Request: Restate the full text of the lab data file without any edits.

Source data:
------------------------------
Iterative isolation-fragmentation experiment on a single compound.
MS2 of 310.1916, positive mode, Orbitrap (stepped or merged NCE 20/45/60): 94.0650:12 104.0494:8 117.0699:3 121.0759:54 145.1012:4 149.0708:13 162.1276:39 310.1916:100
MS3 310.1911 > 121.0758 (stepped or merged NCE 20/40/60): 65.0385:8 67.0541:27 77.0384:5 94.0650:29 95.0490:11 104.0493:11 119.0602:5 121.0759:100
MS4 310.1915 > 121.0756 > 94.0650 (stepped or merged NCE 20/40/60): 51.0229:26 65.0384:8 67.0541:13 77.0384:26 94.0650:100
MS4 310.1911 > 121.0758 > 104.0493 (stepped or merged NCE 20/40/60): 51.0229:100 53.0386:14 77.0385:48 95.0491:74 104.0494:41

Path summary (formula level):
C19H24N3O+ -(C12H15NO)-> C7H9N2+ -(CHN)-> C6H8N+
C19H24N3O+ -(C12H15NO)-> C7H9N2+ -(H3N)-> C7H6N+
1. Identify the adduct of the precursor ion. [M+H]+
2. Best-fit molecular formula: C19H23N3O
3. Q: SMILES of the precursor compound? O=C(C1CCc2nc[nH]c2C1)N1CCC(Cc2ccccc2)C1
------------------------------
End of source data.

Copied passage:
Iterative isolation-fragmentation experiment on a single compound.
MS2 of 310.1916, positive mode, Orbitrap (stepped or merged NCE 20/45/60): 94.0650:12 104.0494:8 117.0699:3 121.0759:54 145.1012:4 149.0708:13 162.1276:39 310.1916:100
MS3 310.1911 > 121.0758 (stepped or merged NCE 20/40/60): 65.0385:8 67.0541:27 77.0384:5 94.0650:29 95.0490:11 104.0493:11 119.0602:5 121.0759:100
MS4 310.1915 > 121.0756 > 94.0650 (stepped or merged NCE 20/40/60): 51.0229:26 65.0384:8 67.0541:13 77.0384:26 94.0650:100
MS4 310.1911 > 121.0758 > 104.0493 (stepped or merged NCE 20/40/60): 51.0229:100 53.0386:14 77.0385:48 95.0491:74 104.0494:41

Path summary (formula level):
C19H24N3O+ -(C12H15NO)-> C7H9N2+ -(CHN)-> C6H8N+
C19H24N3O+ -(C12H15NO)-> C7H9N2+ -(H3N)-> C7H6N+
1. Identify the adduct of the precursor ion. [M+H]+
2. Best-fit molecular formula: C19H23N3O
3. Q: SMILES of the precursor compound? O=C(C1CCc2nc[nH]c2C1)N1CCC(Cc2ccccc2)C1